Indicators, sometimes called icons, aregraphical elements that give visual cuesabout performance. Traffic light symbols are used—red toindicate a problem, yellow to indicate apotential concern, and green to show thatperformance is meeting or exceeding itsgoal. However, other types of indicators, such ascheck marks or smiley faces, are available,depending on the program that is used tocreate the scorecard.
When we use the term metric we arereferring to a direct numerical measure thatrepresents a piece of business data in therelationship of one or more dimensions.An example would be:Gross Sales By MonthIn this case,the Measure would be money(e.g. gross sales)the Dimension would be time(e.g. month)
Measuree.g. Gross SalesDimensionTIME e.g. Per MonthDimensionHierarchye.g. Per Day+/ Per Week+/ Per MonthDimension (S)TIME e.g. Per Month&AREA e.g. Per CityMETRICGRAINMulti-Dimensionalanalysis
A KPI is simply a Metric (Measure& Dimension) that is tied to a target. Most often a KPI represents how fara metric is above or belowa pre-determined target. KPIs usually are shown as a ratio of actualto target. They are designed (Dashboard) to instantlylet a business user know if they are on or offtheir plan without the end user having toconsciously focus on the metrics beingrepresented.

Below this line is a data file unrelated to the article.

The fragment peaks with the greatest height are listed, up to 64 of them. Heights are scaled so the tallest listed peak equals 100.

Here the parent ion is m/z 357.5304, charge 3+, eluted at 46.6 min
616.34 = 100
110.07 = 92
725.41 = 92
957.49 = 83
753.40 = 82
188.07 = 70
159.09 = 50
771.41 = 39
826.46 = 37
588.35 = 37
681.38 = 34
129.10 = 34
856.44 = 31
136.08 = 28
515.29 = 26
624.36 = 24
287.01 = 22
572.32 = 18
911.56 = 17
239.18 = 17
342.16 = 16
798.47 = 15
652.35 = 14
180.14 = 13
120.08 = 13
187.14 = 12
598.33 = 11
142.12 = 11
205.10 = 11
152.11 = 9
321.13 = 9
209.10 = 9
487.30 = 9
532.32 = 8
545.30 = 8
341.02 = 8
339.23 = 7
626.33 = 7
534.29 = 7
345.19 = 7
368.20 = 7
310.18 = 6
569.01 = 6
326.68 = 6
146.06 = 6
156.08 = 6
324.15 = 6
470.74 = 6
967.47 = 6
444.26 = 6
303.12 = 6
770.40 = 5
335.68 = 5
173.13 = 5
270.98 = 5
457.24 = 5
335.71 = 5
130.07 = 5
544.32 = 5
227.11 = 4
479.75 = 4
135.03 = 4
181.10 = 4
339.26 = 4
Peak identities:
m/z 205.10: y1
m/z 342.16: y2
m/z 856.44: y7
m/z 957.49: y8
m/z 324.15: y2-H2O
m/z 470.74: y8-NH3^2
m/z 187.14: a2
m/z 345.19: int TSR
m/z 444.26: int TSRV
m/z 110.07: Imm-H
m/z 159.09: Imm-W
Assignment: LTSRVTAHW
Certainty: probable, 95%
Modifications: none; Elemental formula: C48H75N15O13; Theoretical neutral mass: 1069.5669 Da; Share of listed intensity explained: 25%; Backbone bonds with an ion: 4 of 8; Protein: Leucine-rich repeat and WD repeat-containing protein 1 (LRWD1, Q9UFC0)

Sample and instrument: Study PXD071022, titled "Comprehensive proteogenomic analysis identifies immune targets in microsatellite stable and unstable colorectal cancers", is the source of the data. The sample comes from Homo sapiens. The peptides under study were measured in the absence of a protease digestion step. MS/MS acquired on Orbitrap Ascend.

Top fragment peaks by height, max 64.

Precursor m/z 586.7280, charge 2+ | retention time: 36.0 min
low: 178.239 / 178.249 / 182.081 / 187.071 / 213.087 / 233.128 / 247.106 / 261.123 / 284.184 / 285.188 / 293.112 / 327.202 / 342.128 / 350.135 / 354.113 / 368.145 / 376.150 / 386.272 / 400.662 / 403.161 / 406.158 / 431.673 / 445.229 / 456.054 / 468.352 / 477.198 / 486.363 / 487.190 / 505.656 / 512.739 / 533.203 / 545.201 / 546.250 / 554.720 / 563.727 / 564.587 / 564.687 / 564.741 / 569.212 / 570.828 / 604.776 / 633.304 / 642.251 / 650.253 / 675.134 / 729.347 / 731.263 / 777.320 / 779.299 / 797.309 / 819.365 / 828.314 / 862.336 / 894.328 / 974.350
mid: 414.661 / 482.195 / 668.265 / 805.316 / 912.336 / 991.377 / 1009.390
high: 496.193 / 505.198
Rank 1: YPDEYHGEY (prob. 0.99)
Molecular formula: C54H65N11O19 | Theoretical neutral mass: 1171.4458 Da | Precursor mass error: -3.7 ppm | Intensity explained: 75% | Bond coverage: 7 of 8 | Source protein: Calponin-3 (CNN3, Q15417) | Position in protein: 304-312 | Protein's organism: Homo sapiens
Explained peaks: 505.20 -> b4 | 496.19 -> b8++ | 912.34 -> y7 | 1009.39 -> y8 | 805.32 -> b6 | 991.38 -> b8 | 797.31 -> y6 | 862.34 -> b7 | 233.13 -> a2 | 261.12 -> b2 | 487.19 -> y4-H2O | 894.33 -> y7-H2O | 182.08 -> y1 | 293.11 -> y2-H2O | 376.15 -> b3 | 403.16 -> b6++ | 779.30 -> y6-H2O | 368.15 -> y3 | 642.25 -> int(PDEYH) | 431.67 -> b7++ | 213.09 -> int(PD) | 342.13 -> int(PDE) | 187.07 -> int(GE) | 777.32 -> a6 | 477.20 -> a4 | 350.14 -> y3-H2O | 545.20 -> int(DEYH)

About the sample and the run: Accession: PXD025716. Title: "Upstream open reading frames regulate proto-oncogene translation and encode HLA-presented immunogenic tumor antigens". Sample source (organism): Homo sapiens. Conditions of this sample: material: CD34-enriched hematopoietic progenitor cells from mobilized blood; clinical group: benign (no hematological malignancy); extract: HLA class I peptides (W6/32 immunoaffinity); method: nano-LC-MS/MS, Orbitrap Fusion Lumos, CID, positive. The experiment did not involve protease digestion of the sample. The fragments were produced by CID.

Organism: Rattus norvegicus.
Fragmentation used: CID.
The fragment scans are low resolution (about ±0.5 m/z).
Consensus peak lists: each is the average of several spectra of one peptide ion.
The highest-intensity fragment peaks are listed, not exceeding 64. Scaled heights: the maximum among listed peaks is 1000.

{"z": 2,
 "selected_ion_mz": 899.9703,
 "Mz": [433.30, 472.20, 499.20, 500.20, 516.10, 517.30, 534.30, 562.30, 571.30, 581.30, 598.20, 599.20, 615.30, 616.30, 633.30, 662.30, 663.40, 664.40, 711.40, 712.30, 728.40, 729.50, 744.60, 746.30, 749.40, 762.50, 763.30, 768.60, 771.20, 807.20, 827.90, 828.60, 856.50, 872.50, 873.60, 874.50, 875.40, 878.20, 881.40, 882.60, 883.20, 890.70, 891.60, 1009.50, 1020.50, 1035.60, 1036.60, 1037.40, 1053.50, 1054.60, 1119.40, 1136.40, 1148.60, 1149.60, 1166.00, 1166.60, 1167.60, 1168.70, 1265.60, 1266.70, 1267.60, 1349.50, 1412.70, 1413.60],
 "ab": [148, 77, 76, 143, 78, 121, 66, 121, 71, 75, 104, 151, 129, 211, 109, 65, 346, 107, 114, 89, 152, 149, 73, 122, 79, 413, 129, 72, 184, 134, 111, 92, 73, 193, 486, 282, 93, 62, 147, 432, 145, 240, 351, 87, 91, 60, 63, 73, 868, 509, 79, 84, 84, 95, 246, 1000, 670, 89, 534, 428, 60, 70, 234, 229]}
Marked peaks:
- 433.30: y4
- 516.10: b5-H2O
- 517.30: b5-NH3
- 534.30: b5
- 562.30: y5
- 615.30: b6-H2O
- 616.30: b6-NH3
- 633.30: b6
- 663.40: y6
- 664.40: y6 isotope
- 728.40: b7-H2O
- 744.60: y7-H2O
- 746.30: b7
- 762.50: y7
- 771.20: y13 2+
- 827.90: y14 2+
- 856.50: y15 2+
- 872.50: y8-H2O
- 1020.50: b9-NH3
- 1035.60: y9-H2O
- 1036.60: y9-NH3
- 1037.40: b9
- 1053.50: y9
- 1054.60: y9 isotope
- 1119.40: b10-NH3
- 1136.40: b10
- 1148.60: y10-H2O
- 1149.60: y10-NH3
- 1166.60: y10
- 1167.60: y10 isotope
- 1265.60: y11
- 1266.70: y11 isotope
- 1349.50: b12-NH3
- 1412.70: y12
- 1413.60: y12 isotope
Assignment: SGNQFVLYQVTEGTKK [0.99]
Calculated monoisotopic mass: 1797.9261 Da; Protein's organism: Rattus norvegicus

For instance, we might decide that in orderto hit our quarterly sales target we need tobe selling $10,000 of product (x) per week. The metric would be product (x) sales perweek; the target would be $10,000. If we used a percentage gaugevisualization to represent this KPI and wehad sold $8,000 in product (x) by Thursday,the user would instantly see that they wereat 80% of their goal. When selecting targets for your KPIs youneed to remember that a target will haveto exist for every grain (e.g. week, month,year) you want to view within a metric. Having a dashboard that displays a KPI forgross sales by day, week, and month willrequire that you have identified targets foreach of these associated grains.